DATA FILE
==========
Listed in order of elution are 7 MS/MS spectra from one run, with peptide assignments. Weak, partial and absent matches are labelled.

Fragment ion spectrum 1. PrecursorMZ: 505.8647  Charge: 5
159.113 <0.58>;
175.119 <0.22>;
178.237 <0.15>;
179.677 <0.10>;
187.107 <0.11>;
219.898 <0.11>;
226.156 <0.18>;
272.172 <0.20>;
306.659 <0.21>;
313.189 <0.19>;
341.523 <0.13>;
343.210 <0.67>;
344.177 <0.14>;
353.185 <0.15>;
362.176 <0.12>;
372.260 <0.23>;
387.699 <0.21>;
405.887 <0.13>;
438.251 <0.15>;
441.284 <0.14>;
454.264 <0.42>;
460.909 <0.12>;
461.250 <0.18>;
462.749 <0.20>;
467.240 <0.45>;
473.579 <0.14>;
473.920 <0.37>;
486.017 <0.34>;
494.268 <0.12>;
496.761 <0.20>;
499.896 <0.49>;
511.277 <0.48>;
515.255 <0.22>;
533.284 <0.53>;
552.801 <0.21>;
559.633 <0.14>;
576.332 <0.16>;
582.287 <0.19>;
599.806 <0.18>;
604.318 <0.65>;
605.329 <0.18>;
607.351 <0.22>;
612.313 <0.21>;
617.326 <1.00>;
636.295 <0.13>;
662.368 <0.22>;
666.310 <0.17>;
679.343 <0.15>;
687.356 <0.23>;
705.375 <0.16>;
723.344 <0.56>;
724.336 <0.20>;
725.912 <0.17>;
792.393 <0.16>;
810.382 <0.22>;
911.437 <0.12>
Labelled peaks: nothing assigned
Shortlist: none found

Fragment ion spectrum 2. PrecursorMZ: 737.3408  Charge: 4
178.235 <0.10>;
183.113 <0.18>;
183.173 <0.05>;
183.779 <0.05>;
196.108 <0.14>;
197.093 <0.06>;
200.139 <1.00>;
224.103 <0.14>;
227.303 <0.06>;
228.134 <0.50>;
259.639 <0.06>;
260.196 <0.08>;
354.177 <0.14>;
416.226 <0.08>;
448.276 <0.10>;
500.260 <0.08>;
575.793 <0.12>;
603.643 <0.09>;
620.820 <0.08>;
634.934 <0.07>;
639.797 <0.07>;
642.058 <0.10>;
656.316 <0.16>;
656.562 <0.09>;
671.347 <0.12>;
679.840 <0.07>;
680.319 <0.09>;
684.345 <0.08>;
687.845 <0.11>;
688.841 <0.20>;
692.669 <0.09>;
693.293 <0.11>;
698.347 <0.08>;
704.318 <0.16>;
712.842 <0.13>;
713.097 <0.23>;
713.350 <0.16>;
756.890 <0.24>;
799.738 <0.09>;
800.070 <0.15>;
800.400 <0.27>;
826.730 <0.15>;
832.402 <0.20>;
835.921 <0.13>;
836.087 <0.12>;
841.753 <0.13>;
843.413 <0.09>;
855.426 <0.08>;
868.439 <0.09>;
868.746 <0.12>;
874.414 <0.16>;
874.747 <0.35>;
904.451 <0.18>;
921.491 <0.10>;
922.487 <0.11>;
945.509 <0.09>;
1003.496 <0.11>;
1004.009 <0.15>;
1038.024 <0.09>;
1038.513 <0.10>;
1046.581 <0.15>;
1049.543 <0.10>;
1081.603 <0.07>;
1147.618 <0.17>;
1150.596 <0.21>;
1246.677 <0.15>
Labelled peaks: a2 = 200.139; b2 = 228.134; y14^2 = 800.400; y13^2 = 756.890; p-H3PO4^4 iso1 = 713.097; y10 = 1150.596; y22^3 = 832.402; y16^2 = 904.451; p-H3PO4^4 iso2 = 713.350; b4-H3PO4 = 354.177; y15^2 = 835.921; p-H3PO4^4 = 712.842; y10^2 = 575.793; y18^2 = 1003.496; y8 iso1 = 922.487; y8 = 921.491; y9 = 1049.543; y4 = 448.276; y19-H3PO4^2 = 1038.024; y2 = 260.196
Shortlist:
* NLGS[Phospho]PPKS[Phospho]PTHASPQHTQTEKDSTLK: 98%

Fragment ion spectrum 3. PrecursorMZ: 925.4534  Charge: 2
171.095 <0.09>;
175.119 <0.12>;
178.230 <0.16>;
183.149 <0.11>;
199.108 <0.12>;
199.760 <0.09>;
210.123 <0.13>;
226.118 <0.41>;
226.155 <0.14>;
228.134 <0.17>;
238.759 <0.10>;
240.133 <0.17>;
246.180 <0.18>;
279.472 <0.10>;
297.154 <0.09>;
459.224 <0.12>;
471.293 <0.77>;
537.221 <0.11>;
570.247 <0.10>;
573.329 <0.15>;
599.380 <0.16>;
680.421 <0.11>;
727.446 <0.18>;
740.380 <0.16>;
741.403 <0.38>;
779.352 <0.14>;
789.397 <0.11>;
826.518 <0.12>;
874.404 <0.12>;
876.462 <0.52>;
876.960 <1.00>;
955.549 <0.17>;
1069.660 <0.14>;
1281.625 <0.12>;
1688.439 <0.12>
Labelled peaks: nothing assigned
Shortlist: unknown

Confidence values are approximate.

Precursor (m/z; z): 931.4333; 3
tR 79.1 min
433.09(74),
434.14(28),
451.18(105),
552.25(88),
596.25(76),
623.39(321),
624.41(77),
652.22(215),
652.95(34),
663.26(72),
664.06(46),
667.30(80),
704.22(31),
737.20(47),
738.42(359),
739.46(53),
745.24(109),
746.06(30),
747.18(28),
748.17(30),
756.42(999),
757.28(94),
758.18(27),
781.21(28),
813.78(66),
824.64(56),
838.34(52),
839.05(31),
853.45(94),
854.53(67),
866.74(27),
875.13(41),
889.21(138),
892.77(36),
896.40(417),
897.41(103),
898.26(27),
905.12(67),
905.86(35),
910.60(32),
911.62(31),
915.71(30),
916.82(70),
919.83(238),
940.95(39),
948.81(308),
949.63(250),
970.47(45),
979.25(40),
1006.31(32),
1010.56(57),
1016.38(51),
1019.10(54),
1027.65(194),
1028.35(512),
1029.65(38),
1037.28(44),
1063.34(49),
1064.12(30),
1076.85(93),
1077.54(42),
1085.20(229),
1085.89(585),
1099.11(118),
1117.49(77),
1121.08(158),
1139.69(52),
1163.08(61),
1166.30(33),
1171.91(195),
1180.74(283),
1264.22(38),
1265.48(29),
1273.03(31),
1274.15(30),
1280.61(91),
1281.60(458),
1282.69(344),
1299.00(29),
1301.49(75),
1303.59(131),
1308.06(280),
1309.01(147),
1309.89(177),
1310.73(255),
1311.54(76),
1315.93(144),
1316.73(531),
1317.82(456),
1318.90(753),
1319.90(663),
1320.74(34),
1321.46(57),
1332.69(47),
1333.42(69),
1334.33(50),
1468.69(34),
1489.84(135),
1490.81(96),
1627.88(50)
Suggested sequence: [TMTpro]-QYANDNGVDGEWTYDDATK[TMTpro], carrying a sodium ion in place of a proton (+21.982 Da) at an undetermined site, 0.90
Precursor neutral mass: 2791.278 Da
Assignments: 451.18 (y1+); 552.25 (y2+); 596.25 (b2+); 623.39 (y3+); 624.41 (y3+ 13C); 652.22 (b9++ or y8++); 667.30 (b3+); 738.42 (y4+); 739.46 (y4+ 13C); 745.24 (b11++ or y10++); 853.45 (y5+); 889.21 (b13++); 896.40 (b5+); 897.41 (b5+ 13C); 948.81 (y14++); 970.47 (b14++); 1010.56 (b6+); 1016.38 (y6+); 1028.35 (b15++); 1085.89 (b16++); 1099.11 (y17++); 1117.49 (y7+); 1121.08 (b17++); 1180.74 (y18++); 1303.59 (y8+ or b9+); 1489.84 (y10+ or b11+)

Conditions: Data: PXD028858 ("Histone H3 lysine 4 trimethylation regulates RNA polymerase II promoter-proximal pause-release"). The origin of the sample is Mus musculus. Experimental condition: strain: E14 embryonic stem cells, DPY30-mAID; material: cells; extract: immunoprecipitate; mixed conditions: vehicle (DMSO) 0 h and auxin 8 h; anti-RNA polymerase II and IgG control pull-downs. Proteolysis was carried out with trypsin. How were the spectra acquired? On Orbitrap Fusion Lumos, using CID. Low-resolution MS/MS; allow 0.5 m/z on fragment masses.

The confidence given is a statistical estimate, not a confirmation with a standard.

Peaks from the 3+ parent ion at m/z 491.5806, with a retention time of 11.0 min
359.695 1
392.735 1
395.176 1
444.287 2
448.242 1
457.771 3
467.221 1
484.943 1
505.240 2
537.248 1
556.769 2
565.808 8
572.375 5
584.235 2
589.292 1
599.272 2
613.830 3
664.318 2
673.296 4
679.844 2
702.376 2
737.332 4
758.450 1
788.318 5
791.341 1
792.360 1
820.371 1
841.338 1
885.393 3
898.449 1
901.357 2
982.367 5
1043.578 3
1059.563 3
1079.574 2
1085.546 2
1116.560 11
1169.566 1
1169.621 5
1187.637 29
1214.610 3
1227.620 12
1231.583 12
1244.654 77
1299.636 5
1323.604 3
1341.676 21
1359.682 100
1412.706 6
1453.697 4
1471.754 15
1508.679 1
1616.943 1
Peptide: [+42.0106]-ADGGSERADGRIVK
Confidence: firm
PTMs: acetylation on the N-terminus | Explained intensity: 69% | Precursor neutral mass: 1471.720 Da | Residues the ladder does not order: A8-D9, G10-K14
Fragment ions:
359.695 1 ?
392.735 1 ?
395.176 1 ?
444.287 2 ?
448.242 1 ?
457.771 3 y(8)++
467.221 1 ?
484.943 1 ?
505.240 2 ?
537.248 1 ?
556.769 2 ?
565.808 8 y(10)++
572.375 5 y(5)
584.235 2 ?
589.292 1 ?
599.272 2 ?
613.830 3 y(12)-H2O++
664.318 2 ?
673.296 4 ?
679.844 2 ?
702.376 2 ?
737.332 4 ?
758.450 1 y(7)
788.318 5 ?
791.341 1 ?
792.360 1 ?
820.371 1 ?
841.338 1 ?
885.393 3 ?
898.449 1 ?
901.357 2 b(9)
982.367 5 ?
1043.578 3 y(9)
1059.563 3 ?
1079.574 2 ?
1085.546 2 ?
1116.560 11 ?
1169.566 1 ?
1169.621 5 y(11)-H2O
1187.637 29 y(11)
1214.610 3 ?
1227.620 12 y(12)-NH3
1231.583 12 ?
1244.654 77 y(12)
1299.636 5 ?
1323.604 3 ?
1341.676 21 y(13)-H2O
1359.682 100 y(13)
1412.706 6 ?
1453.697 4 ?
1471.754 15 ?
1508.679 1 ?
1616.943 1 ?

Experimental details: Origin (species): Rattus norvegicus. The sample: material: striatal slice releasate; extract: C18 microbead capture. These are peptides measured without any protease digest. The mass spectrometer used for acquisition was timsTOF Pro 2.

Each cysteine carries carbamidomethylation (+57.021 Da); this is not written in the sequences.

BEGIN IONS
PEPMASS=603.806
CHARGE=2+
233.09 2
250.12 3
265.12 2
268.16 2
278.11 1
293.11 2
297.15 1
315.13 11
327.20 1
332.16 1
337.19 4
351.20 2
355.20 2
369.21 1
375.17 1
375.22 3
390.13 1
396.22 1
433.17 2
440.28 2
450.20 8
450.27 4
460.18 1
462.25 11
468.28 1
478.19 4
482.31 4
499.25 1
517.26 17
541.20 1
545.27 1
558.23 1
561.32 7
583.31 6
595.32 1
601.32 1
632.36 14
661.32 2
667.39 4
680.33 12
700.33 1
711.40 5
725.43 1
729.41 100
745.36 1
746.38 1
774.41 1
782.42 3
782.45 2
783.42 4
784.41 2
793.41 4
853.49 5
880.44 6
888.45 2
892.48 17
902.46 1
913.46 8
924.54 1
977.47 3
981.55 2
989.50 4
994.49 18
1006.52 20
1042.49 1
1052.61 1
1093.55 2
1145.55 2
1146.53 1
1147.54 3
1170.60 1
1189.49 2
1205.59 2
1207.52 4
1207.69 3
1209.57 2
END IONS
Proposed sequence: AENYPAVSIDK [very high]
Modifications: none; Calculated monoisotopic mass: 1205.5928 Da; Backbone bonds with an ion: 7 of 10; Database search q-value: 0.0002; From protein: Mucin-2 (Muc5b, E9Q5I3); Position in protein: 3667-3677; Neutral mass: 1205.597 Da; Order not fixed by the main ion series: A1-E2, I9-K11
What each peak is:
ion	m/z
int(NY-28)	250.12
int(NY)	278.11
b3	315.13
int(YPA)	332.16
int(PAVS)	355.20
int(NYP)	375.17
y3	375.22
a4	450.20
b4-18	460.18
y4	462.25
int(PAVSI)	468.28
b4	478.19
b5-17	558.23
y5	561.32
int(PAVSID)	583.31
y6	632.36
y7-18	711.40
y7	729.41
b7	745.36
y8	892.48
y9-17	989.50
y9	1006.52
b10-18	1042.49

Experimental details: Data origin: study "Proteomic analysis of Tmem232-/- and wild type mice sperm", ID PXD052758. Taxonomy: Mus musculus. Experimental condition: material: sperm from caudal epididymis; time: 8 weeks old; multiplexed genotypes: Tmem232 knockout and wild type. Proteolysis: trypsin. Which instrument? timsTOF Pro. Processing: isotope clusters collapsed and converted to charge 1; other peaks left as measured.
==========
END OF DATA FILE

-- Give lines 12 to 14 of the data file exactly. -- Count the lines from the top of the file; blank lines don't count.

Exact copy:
313.189 <0.19>;
341.523 <0.13>;
343.210 <0.67>;